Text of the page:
This year probably won’t go down as the best ever for Apple – or its investors. The company’s stock has slid 12% as the most recent iterations of Apple’s iPhones and iPad’s have become too-distant memories for some.
Where is the company’s next uber-growth device, increasingly more investors were asking, that will drive the stock to that $1,000 level that looked inevitable only a year ago?
Was Apple — shudder the thought — becoming irrelevant?
Longer term, of course, that question may be up for grabs, but it’s safe to assume that just about any shareholder would love seeing their company be so irrelevant as to have its stock to rise 18% in front of a major product announcement.
So here we are again with shares of Apple, rising back above $500 for the first time since January amid the run-up to last Tuesday’s iPhone announcement.
But it hasn’t just been Apple’s stock getting a lift – the Mobile Internet Tsunami motif has risen 2.6% in the past month; the S&P 500 is up 0.3% in that same timeframe. For all of 2013, the motif has gained 5.8%, and the S&P 500 has risen 17.2%.
And Apple’s announcement? Not one, but two new iPhones are on their way. The company’s new “flagship” product, the iPhone 5S, has a faster processor, an improved camera, and an integrated fingerprint sensor. As you’ve no doubt heard, it comes in gold.1
But its Apple’s other release, the 5C, that marks the company’s new direction. Priced at $99 with a contract, the 5C is Apple’s attempt to broaden its portfolio to catch up in a segment that it’s essentially avoided on purpose (and, for many analysts, has resulted in the company’s overall growth slowdown).
Also serving that strategy, the company’s now outdated 4S will be offered free with a two-year contract.
However, many have questioned if the new “cheap” iPhone qualifies as low-cost when one considers the lack of carrier subsidies in lower-income emerging markets. As Quartz’s Christopher Mims put it, “Since most phones in emerging markets are sold without the subsidy that comes with a monthly plan, people must pay the full cost of a phone upfront. At $549 even for the base model, the iPhone 5C remains a luxury item in China and other emerging markets.”2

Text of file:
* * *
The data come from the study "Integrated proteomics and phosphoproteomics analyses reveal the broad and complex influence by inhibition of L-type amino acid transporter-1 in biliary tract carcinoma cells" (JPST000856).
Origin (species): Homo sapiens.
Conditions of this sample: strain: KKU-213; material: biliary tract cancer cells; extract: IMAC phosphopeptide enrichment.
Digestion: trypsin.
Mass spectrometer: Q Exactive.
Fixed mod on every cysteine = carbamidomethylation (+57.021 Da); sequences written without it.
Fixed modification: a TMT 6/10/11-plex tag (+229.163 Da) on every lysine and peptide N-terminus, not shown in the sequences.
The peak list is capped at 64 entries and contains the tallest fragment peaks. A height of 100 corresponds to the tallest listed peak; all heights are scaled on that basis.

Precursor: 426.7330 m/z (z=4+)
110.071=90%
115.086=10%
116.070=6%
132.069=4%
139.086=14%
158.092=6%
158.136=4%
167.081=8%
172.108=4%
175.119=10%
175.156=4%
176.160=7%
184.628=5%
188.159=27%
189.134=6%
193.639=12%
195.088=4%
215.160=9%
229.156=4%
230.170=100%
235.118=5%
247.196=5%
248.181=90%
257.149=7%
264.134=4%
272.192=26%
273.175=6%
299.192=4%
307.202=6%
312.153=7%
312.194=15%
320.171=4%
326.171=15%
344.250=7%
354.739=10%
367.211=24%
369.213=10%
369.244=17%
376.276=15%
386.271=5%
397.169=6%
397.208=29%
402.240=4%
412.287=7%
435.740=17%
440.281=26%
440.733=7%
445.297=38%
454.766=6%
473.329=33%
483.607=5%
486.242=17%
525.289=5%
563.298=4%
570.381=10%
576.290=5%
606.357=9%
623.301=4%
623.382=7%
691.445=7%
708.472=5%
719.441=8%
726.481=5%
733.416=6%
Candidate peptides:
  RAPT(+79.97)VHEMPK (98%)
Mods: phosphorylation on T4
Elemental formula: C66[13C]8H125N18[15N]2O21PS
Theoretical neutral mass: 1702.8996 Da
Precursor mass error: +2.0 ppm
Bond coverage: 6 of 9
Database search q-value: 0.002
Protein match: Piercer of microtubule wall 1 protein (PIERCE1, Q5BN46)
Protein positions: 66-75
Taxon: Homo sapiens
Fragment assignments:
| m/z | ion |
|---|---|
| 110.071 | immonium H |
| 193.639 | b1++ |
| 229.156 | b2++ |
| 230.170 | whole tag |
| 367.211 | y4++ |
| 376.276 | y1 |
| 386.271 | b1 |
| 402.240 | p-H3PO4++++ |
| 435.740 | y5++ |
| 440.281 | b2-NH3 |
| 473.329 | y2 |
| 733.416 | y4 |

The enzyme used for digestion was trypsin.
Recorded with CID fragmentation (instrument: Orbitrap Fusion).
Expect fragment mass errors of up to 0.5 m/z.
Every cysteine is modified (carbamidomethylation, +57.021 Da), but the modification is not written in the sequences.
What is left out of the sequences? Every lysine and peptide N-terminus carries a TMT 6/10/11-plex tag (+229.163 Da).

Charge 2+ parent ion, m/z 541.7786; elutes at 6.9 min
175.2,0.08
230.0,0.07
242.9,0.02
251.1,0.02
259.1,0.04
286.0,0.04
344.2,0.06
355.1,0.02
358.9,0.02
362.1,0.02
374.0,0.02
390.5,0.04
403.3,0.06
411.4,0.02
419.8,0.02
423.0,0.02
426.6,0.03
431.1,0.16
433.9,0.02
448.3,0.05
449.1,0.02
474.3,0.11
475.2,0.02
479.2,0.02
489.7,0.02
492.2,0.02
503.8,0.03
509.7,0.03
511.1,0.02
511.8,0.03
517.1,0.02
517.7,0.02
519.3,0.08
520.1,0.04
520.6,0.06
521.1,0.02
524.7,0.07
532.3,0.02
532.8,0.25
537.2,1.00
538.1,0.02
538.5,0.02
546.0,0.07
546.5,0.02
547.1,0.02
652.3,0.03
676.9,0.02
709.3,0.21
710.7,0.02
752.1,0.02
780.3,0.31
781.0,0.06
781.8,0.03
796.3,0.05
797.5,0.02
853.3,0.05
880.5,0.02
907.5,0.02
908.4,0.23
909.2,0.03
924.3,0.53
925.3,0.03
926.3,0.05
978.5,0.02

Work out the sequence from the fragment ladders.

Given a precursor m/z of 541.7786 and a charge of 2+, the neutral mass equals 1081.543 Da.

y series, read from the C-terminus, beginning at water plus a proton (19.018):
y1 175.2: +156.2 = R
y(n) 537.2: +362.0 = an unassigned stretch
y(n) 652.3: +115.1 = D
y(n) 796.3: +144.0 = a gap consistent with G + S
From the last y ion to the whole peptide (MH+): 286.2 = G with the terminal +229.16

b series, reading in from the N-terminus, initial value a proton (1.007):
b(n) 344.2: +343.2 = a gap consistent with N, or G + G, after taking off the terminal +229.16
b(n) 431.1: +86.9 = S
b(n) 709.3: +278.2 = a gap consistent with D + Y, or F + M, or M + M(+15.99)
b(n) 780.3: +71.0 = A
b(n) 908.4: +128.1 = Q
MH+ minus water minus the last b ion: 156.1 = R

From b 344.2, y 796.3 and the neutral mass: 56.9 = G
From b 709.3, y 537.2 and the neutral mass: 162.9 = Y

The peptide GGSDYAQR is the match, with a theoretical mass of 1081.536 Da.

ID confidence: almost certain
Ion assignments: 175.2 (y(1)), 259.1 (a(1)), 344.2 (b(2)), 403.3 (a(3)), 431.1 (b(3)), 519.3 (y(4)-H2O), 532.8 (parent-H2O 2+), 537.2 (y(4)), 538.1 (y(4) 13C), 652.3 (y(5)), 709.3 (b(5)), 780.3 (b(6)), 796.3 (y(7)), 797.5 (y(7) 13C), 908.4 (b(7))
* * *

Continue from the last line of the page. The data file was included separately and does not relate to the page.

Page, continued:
Similar concerns jabbed at shares of Apple on Wednesday, as the stock slipped more than 5%.
Still, others thought the selloff was overblown. Nomura analyst Stuart Jeffrey said Apple may have ensured stable margins for the next couple of quarters by pricing the 5C in the US at $99 with a contract and $549 without.
Regardless of how these two new iPhones ultimately deliver in terms of sales targets, the upswing in mobile internet stocks shows that Apple hype is still worth something.
1Poornima Gupta, “Apple’s two new iPhones target high, low-end markets,” reuters.com, Sept. 10, 2013, http://www.reuters.com/article/2013/09/10/us-apple-iphone-idUSBRE98908I20130910.
2Christopher Mims, “The rumors about the price of the iPhone 5C were wrong, and it could hurt Apple in China, qz.com, Sept. 10, 2013, http://qz.com/#122964/everyone-was-wrong-about-the-price-of-the-iphone-5c-and-it-could-hurt-apple-in-china/.
3Ryan Vlastelica and Eileeen Soreng, “High iPhone price spooks investors, Apple shares drop,” Reuters, Sept. 10, 2013, http://finance.yahoo.com/news/apples-two-iphones-target-high-001321270.html.